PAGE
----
Templin speaks more optimistically, but concedes that "I don't think we've stoked the fires enough as being a place that embraces youth culture." Downtown Providence isn't as bustling as it could be. And public transportation is a "huge" issue, Templin says, because it's hard to get around without a car, and getting to and from Boston is even harder.

In general, he says, "I think we should embrace being a city. Young people want to live in cities; the most interesting creative work happens in cities."

And no, we'll never be Manhattan, Tear says, but if we start reaching out not just to local students, but to 20-somethings across the country, we'll draw enough people. We don't have large IT employers like HP or Google to hire them by the thousands, but just 100 or 1000 ambitious young techies, he says, could make "a big difference."

To help attract them, Templin, Tear, and fellow tech entrepreneur Owen Johnson are developing an incubator program called BetaSpring to help 20- to 26-year-olds launch startups, using a model that has been successful in other cities.

There are also other resources, such as the Rhode Island Business Plan Competition, led by the Business Development Company of Rhode Island. The Brown medical students who won last year, for example, have gone on to successfully launch Shape Up RI, which already has more than 100 clients for its Web-based workplace wellness programs.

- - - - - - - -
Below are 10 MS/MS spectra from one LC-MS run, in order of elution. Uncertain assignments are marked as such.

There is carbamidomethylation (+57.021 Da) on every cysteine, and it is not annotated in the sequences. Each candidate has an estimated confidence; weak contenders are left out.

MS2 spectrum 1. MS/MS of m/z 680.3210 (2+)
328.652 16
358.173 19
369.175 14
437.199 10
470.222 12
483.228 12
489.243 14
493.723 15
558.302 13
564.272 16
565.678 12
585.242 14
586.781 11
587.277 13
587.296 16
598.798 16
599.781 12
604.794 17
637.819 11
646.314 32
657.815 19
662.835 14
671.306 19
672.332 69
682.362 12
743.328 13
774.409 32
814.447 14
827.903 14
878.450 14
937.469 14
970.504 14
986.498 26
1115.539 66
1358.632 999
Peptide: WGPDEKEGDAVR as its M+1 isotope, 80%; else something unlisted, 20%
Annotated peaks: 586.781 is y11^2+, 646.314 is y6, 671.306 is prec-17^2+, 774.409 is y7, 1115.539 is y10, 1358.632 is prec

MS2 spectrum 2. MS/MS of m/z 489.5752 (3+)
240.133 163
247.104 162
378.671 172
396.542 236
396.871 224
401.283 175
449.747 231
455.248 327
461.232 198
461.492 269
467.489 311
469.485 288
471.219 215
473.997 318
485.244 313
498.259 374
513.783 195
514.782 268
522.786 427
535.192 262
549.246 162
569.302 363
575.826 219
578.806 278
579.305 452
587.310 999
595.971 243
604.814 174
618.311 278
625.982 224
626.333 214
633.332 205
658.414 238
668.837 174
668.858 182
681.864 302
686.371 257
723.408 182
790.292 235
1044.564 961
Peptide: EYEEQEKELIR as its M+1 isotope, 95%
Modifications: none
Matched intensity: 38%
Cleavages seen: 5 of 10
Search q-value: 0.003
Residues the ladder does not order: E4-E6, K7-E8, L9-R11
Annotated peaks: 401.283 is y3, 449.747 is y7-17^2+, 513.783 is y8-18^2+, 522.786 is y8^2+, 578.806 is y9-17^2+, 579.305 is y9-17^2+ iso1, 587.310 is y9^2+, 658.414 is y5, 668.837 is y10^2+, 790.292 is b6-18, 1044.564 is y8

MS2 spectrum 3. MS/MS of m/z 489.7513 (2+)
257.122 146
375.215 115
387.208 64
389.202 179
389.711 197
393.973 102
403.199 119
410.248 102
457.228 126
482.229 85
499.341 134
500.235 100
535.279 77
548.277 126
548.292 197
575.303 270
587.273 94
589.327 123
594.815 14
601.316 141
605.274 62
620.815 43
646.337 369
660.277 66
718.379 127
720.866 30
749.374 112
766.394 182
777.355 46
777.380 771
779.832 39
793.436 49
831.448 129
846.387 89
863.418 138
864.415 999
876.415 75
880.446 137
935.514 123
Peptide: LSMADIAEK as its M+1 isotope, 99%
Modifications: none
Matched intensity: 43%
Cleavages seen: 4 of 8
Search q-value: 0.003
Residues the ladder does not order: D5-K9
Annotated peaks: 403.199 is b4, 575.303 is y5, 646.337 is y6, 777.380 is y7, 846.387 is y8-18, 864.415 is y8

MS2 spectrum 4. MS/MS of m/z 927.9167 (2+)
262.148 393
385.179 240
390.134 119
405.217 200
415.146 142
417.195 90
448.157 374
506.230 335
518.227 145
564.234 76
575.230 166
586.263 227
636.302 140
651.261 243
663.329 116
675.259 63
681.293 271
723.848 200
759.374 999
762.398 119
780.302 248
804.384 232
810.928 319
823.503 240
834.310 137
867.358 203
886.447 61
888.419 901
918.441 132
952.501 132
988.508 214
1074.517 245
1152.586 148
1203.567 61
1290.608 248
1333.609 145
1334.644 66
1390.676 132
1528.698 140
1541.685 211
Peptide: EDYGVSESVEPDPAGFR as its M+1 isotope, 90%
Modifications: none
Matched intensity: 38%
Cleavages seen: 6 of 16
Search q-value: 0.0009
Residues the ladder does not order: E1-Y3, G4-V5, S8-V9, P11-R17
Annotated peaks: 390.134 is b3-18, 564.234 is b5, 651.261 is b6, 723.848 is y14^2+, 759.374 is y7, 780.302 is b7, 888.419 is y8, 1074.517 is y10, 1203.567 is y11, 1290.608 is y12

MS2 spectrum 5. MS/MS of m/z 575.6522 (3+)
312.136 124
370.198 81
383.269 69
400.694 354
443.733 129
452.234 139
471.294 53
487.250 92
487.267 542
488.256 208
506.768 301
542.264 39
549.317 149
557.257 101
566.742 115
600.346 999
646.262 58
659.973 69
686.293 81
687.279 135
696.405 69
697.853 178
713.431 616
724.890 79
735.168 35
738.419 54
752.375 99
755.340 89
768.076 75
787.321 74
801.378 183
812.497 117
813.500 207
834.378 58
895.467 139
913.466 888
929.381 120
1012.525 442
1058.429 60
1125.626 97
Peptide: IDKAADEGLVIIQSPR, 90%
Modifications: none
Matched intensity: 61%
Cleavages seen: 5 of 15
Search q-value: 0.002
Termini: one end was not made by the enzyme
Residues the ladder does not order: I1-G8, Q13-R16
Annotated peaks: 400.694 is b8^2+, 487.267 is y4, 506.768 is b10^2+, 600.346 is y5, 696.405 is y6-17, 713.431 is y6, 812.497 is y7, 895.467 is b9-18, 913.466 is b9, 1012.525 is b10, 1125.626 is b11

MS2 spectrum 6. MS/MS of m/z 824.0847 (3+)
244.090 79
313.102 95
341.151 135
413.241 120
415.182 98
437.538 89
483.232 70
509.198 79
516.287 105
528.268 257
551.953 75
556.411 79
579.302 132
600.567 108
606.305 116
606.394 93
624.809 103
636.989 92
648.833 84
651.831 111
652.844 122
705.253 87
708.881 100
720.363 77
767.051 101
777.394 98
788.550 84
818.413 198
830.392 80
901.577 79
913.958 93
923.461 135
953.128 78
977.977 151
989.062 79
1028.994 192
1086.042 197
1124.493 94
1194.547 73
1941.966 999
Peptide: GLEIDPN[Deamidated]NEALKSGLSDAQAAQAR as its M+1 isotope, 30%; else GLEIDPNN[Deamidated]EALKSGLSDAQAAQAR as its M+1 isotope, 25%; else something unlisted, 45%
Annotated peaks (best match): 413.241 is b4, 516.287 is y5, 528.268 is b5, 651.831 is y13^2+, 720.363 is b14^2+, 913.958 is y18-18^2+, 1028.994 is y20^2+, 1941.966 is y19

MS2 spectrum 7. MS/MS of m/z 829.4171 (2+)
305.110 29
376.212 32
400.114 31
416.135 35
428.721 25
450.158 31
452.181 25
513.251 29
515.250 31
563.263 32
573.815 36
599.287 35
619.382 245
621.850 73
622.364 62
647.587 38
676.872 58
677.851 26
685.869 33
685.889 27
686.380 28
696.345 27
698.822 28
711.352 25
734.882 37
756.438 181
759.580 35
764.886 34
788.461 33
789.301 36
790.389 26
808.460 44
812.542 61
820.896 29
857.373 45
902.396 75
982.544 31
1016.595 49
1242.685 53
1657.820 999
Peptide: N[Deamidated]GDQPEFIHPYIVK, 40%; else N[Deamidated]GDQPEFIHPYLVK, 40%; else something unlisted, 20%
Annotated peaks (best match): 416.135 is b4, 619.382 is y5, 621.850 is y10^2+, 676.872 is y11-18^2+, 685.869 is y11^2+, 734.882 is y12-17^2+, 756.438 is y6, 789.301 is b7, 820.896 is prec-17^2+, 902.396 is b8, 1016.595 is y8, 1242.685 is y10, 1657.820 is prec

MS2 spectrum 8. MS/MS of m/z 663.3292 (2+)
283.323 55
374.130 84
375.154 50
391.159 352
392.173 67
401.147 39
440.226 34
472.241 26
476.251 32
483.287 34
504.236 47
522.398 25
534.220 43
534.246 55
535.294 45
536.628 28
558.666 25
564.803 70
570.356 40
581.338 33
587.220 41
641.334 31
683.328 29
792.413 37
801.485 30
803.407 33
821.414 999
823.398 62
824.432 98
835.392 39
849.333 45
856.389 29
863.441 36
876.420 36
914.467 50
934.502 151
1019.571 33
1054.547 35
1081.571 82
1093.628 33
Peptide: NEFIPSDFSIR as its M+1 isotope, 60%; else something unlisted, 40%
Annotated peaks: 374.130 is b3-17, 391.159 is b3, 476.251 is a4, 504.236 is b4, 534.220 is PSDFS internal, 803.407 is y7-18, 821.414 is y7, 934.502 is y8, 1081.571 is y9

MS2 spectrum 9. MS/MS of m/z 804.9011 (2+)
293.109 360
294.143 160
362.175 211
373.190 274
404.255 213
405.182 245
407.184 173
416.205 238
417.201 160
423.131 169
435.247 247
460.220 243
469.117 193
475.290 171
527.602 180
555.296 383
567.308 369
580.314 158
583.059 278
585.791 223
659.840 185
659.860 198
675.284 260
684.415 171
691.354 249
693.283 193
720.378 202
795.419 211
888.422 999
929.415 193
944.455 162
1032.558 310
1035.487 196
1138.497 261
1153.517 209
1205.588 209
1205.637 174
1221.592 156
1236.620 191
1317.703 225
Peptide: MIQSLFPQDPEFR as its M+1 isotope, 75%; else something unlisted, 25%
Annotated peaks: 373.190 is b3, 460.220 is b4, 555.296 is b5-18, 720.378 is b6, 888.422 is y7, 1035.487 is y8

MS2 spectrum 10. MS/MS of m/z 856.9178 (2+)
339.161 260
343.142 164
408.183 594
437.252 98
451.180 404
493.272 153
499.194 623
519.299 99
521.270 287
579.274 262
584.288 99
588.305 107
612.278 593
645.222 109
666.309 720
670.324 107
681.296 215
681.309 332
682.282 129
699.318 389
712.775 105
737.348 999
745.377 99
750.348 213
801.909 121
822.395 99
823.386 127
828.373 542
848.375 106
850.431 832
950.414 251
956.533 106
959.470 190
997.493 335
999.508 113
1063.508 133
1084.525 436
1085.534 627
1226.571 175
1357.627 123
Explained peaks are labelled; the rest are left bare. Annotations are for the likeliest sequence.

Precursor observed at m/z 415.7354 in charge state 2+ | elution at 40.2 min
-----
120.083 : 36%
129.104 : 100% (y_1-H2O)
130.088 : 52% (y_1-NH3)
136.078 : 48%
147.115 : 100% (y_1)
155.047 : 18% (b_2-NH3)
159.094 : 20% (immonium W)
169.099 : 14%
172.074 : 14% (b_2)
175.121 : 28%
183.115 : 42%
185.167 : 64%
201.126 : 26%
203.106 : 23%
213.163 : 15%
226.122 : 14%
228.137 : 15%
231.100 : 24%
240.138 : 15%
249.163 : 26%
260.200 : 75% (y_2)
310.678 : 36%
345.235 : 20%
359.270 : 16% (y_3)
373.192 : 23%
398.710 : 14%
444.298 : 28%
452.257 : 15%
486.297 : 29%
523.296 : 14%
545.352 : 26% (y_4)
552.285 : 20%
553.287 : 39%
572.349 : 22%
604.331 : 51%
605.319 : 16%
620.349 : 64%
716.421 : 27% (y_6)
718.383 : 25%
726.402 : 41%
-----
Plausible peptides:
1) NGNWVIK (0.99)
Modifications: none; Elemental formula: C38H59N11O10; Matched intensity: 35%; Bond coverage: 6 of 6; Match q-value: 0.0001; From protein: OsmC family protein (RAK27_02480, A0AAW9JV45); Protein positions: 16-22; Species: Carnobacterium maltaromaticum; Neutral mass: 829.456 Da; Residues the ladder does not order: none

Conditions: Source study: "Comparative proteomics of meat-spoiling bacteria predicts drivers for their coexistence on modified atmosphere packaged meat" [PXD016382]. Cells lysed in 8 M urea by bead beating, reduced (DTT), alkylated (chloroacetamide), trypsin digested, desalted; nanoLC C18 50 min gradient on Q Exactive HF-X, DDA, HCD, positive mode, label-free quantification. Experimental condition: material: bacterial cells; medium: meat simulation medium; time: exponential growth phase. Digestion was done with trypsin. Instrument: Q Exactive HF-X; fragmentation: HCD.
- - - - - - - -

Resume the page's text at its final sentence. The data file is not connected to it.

Asked what government and business leaders can do to support all this new activity, Tear says they can most help at key transition points: supporting technology spin-offs from academia, for example, and creating new funding mechanisms for startups that are too small to appeal to venture capitalists, but also poor candidates for traditional bank funding.

And there's hope that the Rhode Island mainstream will increasingly embrace its "geeks," who are themselves reaching out to schools, colleges, and local businesses.

"Big companies and mid-size companies, more than ever, have to themselves innovate, and if they don't, they're soon going to be GM," says Warshay. "So for sure, they should be tapped into these conversations. If they don't, they do so at their peril."

Marion Davis can be reached at msdavis@live.com.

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